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Introduction to sustainability principles 101 june 2 2010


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Introduction to sustainability principles 101 june 2 2010

  1. 1. Introduction to Sustainability Principles In preparation for the EALP Leadership Class Trip to Greensburg, Kansas Presented by Sustainability Team Members Laura Brown, Jason Kauffield, Mary Kluz, Catherine Neiswender June 2, 2010
  2. 2. Overview <ul><li>Why are we here today? </li></ul><ul><ul><li>Greensburg’s experiment in sustainability </li></ul></ul><ul><li>What do we mean by sustainability? </li></ul><ul><ul><li>Sustainability basics </li></ul></ul><ul><ul><li>Time – Relationships - Resilience </li></ul></ul><ul><li>How are sustainability questions being approached and responded to at the community level? </li></ul><ul><ul><li>The Natural Step and Transition Towns </li></ul></ul><ul><ul><li>Community Engagement </li></ul></ul>
  3. 3. Only a crisis—actual or perceived—produces real change. When that crisis occurs, the actions that are taken depend on the ideas that are lying around . That, I believe, is our basic function: to develop alternatives to existing policies, to keep them alive and available until the politically impossible becomes politically inevitable . Milton Friedman
  4. 4. Why are we talking about sustainability?
  5. 7. Sustainability Basics <ul><li>Time (and change) </li></ul><ul><li>Relationships </li></ul><ul><li>Resilience </li></ul>
  6. 8. World Population, 10,000 BC to Present
  7. 10. Societal Pressure on Earth Systems Source: International Geosphere-Biosphere Programme, 2004
  8. 11. Societal Pressure on Earth Systems Source: International Geosphere-Biosphere Programme, 2004
  9. 12. Sustainability Basics <ul><li>Time (and change) </li></ul><ul><li>Relationships </li></ul><ul><li>Resilience </li></ul>
  10. 13. <ul><li>Supporting </li></ul><ul><li>Nutrient cycling </li></ul><ul><li>Soil formation </li></ul><ul><li>Primary production </li></ul>Categories of Ecosystem Services Source: Millennium Ecosystem Assessment. 2005. Washington, DC: Island Press. <ul><li>Provisioning </li></ul><ul><li>Food </li></ul><ul><li>Freshwater </li></ul><ul><li>Wood and fibre </li></ul><ul><li>Fuel </li></ul><ul><li>Regulating </li></ul><ul><li>Climate regulation </li></ul><ul><li>Flood regulation </li></ul><ul><li>Disease regulation </li></ul><ul><li>Water purification </li></ul><ul><li>Cultural </li></ul><ul><li>Aesthetics </li></ul><ul><li>Spiritual </li></ul><ul><li>Educational </li></ul><ul><li>Recreational </li></ul>
  11. 14. How much is 2 trillion barrels of oil anyway? How many trillion barrels of water are there in the Great Lakes system? Source: Midwest Permaculture and the Energy Information Center http://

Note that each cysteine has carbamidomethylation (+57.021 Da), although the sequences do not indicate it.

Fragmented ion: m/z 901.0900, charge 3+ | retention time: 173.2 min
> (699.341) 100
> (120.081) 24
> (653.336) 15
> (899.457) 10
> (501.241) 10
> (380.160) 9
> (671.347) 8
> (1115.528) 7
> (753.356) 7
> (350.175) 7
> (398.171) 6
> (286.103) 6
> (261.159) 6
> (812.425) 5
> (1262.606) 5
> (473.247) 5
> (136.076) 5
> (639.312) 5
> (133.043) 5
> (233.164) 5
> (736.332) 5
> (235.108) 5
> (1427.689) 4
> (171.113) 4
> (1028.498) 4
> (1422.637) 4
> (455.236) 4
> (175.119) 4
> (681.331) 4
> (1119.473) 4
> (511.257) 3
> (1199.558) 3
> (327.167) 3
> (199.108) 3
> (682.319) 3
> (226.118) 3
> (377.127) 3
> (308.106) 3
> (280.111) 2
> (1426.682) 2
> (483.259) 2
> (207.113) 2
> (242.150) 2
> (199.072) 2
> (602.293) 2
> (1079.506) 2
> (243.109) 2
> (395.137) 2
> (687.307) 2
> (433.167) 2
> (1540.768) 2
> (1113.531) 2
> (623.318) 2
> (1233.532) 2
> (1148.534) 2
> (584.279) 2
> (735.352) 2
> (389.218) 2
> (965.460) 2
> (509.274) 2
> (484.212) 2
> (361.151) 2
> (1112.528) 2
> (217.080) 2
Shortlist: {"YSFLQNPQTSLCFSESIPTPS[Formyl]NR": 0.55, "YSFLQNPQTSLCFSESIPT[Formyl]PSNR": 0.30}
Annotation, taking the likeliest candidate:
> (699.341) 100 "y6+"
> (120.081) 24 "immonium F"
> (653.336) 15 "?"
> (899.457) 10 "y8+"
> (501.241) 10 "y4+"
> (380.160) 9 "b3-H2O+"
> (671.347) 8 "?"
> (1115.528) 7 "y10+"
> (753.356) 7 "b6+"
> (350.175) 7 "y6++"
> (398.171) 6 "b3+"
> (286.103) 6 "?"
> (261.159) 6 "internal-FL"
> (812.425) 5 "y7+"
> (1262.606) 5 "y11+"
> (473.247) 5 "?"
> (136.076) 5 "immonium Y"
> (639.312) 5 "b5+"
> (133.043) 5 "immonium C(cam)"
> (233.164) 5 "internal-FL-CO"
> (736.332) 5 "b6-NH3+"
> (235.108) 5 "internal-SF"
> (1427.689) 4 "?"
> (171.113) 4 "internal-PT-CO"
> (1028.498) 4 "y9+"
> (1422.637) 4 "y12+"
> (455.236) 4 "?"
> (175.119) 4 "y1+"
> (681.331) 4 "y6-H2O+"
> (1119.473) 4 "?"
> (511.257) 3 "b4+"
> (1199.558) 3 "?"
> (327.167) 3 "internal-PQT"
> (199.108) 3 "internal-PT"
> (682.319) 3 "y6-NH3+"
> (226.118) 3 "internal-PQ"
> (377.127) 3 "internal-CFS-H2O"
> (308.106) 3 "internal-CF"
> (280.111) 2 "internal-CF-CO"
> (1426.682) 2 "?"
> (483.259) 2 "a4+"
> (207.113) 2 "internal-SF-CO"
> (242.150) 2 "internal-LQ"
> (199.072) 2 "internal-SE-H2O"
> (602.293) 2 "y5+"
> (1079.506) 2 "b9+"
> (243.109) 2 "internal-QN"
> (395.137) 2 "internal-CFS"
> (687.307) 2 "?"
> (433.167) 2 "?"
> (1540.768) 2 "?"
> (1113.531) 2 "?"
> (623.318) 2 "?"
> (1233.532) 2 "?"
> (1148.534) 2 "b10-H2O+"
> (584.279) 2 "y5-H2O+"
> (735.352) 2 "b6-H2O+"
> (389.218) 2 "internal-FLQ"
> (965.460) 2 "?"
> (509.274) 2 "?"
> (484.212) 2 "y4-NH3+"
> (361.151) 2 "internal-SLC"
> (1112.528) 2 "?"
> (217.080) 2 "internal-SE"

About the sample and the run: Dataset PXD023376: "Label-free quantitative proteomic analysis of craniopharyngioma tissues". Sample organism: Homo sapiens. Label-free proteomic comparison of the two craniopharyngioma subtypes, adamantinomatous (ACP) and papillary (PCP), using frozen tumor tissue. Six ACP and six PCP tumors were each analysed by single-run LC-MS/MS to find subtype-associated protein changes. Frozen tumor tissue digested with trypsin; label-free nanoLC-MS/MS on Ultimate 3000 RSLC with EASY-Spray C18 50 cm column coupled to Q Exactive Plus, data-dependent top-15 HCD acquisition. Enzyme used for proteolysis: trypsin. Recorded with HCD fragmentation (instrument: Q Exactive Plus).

12. 15. We will replace oil with other forms of energy…!!! Source: The Oil Drum .com
  13. 16. Industrial Ascent (Modernism) Energy & Resource Use Population Pollution Climax Techno-Fantasy Green-Tech Stability Earth stewardship Mad Max Great Grand Children Agriculture 10.000yrs BP Industrial Revolution Baby Boom Pre-industrial sustainable culture Historical Time Future Time Creative Descent Where are we going?
  14. 18. Sustainability Basics <ul><li>Time (and change) </li></ul><ul><li>Relationships </li></ul><ul><li>Resilience </li></ul>
  15. 19. “ Sustainable development is development that meets the needs of the present without compromising the ability of future generations to meet their own needs.” Intergenerational equity Source: World Commission on Environment and Development. Our Common Future. The Brundtland Report. O xford University Press, 1987, p. 43. Defining Sustainable Development
  16. 20. “ It contains two key concepts: the concept of “needs,” in particular the essential needs of the world’s poor, to which overriding priority should be given; and the idea of limitations imposed by the state of technology and social organization on the environment’s ability to meet present and future needs.” Intragenerational equity Environmental limits Defining Sustainable Development Source: World Commission on Environment and Development. Our Common Future. The Brundtland Report. O xford University Press, 1987, p. 43.
  17. 21. Maslow’s Hierarchy of Needs Transcendence Self Actualization Aesthetic Needs Need to Know and Understand Esteem Needs Belonging and Love Needs Safety Needs Physiological Needs
  18. 22. Community Development <ul><li>a group of people in a locality </li></ul><ul><li>initiating a social action process (i.e., planned intervention) </li></ul><ul><li>to change their economic, social, cultural, and/or environmental situation </li></ul>
  19. 23. Community Emphasis <ul><li>Grassroots energy and action </li></ul><ul><li>Place-based </li></ul><ul><li>Where our individual/household and business/institutional lives meet </li></ul><ul><li>“All politics is local” </li></ul><ul><li>Quality of life and quality of place </li></ul><ul><li>Comprehensive and holistic </li></ul><ul><li>The list goes on </li></ul>